LAWRENCE — Sensorimotor issues aren’t well understood in people with autism spectrum disorder, or ASD, yet they are important because they can be observed before social and communication indicators for the disorder, and they can predict worse functional outcomes. Such skills can affect everything from handwriting to zipping up a coat to language development, with implications for education and independence over a person’s lifetime.
In an effort to better characterize – and quantify – sensorimotor abilities and their impact on the development of people with ASD, a group of University of Kansas scientists has published research that compared the fine motor control and eye movements of more than 200 people from age 5 to 29. The study showed key differences in the ways that individuals with ASD processed or reacted to stimuli compared to those who were more neurotypical, with implications for future research across age range, intelligence and setting.
The research included a precision grip force test that prompted individuals to squeeze their thumb and forefinger together while reacting to objects on a monitor, and tests that measured eye movements in response to dots appearing on the screen. Data collected included reaction time, accuracy, variability and consistency.
The research was as significant for what it documented as well as how, compared to other studies that look at sensorimotor issues in isolation, said lead author Kathryn Unruh, assistant research professor at the Kansas Center for Autism Research and Treatment at the KU Life Span Institute. It included individuals across a broad age range, allowing the team to take a more fine-grained approach to examining sensorimotor behaviors and how they are affected across development.
“Precision grip and eye movement are supported by separate brain systems that utilize sensory and motor information in different ways,” she said. “By measuring features of motor behavior across both of these systems, we’re able to develop a more complete picture of what sensorimotor deficits look like in ASD and how those may vary across individuals.”
The study confirmed previous KU and other findings showing that ASD can affect the ability to rapidly process sensory feedback and translate changes in information into a precise motor movement. To do so, the study explored two systems that interact to produce sensorimotor behaviors: feedback and feed-forward systems. Feedback systems are involved in perceiving and using sensory information, like visual or tactile information, to produce motor movements that can be dynamically adjusted over time. Feed-forward systems are responsible for carrying out actions that are very rapid and happen too quickly for sensory feedback to be processed in the brain.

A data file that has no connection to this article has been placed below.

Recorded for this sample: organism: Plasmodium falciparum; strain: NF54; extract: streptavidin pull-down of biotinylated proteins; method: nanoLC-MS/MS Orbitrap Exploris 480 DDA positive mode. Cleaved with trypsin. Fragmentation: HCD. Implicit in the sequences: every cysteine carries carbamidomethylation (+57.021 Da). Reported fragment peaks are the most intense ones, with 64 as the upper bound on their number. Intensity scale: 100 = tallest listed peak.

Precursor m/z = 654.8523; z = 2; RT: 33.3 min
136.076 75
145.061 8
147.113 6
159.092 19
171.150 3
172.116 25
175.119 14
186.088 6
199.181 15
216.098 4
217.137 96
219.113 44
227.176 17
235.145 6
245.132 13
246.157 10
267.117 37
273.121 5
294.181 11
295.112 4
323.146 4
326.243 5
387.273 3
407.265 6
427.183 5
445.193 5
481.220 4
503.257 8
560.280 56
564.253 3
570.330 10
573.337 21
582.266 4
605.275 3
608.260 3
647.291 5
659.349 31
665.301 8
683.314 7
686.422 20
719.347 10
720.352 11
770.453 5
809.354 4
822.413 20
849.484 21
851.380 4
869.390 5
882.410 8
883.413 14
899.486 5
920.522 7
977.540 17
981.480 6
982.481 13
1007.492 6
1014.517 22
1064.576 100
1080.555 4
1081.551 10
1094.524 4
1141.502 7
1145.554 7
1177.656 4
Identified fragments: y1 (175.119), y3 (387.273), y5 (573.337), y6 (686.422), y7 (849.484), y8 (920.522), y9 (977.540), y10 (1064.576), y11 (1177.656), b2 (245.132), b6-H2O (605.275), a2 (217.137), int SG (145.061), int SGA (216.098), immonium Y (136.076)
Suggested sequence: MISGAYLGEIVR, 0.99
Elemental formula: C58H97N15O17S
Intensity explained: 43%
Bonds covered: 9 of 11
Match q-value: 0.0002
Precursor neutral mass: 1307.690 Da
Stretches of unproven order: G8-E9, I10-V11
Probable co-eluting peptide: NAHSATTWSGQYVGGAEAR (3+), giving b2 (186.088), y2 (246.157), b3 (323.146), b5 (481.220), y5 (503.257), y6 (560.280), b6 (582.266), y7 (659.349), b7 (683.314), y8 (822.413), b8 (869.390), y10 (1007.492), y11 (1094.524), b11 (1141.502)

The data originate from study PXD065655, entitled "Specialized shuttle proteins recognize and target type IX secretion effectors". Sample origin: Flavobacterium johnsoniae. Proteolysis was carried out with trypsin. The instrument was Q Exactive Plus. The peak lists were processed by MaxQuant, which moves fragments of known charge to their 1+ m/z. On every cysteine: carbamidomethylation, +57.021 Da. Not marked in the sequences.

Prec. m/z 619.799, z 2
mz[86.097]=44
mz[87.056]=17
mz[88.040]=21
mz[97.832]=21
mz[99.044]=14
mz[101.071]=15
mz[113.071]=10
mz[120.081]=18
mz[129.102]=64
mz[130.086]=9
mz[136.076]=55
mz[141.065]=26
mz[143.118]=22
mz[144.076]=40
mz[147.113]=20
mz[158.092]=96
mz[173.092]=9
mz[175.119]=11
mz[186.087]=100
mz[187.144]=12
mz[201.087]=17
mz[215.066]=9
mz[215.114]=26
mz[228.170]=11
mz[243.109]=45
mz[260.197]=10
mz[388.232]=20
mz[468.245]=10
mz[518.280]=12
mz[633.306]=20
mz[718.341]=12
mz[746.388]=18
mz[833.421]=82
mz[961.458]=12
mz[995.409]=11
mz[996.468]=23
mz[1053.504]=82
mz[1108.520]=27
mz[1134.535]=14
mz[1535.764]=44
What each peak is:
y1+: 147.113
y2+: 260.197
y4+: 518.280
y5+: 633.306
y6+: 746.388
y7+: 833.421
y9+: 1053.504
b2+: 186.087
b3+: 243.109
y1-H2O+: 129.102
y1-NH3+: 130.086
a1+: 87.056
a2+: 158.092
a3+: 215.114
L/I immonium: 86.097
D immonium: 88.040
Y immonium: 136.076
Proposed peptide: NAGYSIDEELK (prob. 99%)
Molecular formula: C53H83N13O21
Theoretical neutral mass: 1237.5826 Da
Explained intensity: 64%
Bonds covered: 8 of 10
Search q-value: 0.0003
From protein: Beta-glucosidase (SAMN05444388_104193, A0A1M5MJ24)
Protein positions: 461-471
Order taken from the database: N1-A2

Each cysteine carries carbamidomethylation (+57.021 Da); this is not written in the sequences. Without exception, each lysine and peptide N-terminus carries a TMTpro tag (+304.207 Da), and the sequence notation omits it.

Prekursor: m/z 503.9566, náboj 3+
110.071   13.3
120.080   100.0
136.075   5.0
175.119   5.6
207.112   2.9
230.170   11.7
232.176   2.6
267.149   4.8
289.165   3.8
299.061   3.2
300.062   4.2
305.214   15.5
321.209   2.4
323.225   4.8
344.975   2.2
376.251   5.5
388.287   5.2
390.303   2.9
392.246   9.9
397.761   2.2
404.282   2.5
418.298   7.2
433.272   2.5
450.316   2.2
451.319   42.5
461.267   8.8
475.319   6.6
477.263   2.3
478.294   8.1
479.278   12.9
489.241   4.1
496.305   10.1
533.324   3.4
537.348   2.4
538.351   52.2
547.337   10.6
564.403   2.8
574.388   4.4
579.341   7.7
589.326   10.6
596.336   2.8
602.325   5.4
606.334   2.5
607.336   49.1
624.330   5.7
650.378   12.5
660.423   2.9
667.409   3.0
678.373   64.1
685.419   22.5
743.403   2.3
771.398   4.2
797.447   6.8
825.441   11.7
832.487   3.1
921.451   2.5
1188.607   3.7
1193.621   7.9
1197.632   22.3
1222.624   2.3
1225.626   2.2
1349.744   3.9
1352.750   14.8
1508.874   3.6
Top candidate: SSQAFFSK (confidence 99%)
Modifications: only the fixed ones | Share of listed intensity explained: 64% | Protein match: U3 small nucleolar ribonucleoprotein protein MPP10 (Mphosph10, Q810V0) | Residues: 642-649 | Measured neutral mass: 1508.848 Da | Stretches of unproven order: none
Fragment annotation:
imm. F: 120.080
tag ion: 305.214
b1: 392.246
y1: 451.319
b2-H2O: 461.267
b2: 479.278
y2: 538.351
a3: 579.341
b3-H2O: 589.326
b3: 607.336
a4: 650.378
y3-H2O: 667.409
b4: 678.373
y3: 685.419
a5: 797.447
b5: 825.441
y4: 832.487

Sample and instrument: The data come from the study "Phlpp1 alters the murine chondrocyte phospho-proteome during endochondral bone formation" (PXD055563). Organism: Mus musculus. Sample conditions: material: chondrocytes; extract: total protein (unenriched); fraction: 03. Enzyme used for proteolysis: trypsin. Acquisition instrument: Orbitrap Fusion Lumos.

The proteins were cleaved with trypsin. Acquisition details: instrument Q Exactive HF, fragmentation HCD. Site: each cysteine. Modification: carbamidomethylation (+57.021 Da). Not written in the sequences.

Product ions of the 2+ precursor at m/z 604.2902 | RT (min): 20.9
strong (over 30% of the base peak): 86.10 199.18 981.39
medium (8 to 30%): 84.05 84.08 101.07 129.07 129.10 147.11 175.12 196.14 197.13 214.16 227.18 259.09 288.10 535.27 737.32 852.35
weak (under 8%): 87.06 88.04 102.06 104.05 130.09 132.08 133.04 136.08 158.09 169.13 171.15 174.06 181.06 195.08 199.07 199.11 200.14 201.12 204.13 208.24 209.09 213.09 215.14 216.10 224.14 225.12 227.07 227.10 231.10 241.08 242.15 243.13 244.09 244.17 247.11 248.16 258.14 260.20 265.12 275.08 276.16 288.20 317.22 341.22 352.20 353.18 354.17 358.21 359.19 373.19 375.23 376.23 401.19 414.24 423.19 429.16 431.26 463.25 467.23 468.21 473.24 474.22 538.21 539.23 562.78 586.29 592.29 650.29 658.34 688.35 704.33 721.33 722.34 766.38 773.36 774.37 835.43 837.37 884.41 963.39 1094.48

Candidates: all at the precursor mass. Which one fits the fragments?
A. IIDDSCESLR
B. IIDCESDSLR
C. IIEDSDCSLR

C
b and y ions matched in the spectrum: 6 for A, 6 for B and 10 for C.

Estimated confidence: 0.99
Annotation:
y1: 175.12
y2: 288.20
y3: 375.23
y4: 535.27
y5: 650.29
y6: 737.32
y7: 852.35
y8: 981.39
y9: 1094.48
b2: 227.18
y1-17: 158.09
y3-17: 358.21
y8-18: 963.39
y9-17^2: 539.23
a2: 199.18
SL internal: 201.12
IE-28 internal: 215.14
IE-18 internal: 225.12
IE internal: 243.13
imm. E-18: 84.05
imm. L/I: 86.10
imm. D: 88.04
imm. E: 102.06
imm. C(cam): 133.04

“For example, when you reach out to grab a cup of coffee, a feed-forward situation, you don’t think about it,” Unruh said. “The brain initiates this movement based on the many times you reached for the coffee before. Conversely, feedback systems are responsible for monitoring to see if any adjustments needed to be made to that plan – maybe it’s a little further away than you thought, or the mug is heavier than you expected. Both of these systems work together to make precise, accurate, and effective movements that allow you to pick up your coffee without spilling it.”
A primary finding from the study is that timing seems to matter when it comes to sensorimotor deficits in ASD. When motor adjustments needed to be made very rapidly, deficits were more pronounced in people with ASD, while when motor processes occurred over a relatively longer period of time, smaller differences were seen between ASD and age-matched neurotypical peers. One interpretation for these findings is that people with ASD may rely more heavily on slower feedback processes than neurotypical peers.
The results also indicated that precision motor deficits in ASD vary across ages and contexts. For example, the study found that precision grip movements at very low force, similar to the degree of movement that a person uses to perform daily living tasks such as holding a pencil or buttoning a shirt, were profoundly affected in very young children with ASD relative to their neurotypical peers. That data in turn suggests that measuring precision grip variability at a low force level could help reliably differentiate children with ASD from typically developing children, with potential for early intervention.
Additional observations in the study focused on differences in force across “handedness,” or from dominant hand to non-dominant hand. In typically developing individuals, scientists expect to see stronger force exerted from a dominant hand, but in people with ASD, they observed less difference between the dominant and non-dominant hand, which suggests reduced specialization between hemispheres of the brain. Reduced hemispheric specialization can impact development of other key cognitive and behavioral abilities associated with ASD, such as language.
The research reflects that scientists need to look across multiple systems to understand sensorimotor issues in people with ASD, Unruh said.
The research was published in the journal Molecular Autism and was co-written by Walker McKinney, Erin Bojanek, Kandace Fleming and Matt Mosconi, all from KU, and John Sweeney of the University of Cincinnati.
Photo: A force grip test is conducted in the laboratories of the Kansas Center for Autism Research and Training at KU.